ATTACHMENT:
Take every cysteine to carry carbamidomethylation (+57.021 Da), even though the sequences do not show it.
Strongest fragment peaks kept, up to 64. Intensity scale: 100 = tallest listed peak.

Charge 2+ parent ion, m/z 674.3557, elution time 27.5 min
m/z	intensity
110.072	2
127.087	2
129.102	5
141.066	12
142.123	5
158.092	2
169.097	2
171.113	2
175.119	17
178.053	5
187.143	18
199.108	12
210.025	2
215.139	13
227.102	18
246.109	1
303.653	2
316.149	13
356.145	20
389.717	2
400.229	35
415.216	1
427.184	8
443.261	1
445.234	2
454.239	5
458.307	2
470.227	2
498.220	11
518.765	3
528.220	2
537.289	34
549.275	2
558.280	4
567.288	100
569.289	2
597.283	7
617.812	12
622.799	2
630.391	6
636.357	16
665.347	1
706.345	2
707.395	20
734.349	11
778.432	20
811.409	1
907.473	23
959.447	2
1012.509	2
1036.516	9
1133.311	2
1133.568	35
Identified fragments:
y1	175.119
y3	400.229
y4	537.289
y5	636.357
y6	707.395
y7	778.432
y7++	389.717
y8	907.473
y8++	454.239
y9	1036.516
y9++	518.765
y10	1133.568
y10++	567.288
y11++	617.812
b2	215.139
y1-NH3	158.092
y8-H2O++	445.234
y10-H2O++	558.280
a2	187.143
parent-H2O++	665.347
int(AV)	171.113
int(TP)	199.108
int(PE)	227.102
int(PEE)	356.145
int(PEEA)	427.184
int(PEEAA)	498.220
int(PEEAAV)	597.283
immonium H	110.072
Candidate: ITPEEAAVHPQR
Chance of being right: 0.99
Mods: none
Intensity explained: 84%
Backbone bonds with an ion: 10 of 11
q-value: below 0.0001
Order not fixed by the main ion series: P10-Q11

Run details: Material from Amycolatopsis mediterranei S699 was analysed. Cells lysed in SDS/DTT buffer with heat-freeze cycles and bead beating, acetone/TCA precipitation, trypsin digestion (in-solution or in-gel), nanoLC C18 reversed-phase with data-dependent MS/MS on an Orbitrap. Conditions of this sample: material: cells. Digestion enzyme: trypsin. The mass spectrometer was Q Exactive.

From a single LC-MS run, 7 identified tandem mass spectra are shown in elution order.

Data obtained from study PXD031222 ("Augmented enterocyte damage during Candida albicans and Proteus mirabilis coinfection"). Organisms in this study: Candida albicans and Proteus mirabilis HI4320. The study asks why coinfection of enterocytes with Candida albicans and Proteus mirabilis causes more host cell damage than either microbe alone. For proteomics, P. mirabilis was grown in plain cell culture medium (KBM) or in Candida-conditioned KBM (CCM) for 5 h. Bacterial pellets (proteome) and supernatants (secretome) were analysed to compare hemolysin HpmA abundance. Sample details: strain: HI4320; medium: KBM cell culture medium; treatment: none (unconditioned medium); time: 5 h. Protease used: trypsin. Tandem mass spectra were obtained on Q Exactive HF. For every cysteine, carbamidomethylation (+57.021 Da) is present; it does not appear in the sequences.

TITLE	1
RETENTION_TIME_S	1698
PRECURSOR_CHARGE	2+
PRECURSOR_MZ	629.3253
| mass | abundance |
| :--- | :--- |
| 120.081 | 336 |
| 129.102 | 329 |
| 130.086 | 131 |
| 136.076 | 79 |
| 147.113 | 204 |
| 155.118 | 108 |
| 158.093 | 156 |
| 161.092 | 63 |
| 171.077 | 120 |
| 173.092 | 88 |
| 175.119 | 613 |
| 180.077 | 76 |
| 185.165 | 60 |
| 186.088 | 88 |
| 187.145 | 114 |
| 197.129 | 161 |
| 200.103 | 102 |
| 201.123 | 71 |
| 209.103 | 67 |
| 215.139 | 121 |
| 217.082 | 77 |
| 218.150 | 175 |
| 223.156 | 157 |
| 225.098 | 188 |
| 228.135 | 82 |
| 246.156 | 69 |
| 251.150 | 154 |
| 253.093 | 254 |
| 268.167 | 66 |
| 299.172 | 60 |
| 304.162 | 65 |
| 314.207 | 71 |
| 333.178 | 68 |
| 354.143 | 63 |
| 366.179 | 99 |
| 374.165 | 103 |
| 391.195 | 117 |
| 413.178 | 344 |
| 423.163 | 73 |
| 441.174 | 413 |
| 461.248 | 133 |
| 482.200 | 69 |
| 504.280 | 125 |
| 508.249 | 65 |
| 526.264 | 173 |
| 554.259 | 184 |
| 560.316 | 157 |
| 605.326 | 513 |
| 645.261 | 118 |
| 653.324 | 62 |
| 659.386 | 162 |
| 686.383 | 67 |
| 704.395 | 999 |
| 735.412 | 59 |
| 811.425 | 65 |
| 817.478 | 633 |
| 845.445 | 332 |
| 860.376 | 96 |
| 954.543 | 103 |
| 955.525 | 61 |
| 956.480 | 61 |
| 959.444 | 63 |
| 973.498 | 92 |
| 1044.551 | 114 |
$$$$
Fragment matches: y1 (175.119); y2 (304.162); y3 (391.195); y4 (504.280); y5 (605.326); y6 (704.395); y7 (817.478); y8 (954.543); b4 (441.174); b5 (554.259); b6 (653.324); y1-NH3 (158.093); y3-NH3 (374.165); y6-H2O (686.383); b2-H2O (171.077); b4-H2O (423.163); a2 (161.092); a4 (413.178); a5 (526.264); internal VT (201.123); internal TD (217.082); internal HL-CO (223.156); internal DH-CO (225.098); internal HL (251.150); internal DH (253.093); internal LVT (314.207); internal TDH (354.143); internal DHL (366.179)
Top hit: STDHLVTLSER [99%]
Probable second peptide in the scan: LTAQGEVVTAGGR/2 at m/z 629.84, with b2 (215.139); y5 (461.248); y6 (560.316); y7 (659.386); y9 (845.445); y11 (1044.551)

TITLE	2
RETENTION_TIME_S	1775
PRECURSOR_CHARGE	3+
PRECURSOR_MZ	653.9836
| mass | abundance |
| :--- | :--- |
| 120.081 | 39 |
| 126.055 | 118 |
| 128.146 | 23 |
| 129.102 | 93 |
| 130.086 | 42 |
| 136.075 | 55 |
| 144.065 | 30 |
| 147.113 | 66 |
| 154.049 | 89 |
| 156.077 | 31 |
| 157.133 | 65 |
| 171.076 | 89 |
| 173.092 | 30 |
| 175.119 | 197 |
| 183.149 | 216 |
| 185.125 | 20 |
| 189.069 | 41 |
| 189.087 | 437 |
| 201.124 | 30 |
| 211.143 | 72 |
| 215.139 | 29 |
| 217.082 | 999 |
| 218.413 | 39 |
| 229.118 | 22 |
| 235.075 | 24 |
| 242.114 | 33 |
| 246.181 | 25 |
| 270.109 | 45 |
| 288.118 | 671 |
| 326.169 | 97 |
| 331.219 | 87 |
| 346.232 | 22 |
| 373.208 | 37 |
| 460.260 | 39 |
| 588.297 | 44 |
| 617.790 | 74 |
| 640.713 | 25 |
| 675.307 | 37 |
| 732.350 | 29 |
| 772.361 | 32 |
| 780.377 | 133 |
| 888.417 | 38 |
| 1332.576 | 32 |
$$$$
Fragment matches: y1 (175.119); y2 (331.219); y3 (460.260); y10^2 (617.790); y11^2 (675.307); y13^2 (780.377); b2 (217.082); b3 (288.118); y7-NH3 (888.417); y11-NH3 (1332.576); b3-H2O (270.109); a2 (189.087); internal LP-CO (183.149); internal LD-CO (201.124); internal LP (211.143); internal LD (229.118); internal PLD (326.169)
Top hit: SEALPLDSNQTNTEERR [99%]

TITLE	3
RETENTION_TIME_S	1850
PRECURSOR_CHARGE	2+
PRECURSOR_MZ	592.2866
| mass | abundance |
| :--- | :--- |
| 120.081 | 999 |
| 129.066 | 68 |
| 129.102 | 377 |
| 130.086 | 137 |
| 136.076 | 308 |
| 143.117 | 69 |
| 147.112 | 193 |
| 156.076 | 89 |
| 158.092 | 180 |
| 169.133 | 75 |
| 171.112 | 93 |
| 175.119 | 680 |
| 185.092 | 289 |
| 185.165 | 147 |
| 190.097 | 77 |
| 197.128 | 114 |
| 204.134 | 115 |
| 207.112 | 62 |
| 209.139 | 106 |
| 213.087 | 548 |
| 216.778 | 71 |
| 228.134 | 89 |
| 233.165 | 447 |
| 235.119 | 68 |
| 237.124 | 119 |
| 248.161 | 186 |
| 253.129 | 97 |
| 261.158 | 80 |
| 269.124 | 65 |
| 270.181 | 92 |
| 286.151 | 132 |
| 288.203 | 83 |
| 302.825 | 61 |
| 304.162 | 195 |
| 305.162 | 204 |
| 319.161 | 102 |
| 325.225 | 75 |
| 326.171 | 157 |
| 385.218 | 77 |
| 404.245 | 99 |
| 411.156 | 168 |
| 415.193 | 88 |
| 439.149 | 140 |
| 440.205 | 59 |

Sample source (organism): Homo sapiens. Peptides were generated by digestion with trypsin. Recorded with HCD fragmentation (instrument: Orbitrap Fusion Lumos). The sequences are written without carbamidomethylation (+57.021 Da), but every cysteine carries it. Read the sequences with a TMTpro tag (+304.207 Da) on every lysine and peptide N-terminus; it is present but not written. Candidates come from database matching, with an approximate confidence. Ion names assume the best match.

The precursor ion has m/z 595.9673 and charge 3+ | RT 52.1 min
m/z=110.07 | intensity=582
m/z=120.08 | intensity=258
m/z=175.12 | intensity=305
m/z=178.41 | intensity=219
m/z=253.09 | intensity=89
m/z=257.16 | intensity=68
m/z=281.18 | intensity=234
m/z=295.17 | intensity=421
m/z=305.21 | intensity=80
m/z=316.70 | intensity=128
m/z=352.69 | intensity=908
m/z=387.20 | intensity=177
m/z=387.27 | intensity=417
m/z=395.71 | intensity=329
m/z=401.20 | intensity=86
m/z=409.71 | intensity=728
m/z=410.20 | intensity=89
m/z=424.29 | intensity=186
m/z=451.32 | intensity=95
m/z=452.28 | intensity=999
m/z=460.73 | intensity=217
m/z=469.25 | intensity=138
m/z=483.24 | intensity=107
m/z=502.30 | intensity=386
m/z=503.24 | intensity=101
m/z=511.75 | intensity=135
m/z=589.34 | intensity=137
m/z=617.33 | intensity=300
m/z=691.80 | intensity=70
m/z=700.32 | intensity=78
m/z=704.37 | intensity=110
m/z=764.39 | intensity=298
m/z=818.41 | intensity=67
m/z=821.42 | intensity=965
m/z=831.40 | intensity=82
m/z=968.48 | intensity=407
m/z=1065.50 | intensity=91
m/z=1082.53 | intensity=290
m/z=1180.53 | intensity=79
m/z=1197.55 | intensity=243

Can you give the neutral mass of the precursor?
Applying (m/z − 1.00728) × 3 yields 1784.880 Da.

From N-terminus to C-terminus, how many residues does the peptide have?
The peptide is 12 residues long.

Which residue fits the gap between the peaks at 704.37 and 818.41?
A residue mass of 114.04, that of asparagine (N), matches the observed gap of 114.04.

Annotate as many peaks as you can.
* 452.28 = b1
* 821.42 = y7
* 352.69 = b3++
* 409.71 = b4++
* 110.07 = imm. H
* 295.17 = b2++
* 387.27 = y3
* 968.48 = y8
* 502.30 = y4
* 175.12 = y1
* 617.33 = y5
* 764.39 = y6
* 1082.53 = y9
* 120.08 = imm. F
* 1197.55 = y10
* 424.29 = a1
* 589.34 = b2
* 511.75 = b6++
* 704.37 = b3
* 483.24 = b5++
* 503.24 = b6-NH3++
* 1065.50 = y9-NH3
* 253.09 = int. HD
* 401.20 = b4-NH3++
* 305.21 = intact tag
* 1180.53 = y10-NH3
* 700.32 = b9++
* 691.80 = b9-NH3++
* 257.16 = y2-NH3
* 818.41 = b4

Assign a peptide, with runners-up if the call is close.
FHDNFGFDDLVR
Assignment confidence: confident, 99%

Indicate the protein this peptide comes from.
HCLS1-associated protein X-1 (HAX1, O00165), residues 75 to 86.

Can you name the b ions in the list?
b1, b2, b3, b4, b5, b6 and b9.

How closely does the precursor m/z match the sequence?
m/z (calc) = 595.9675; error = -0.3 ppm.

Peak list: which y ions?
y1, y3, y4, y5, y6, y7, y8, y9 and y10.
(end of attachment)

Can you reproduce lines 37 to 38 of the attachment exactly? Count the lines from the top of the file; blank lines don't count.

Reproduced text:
549.275	2
558.280	4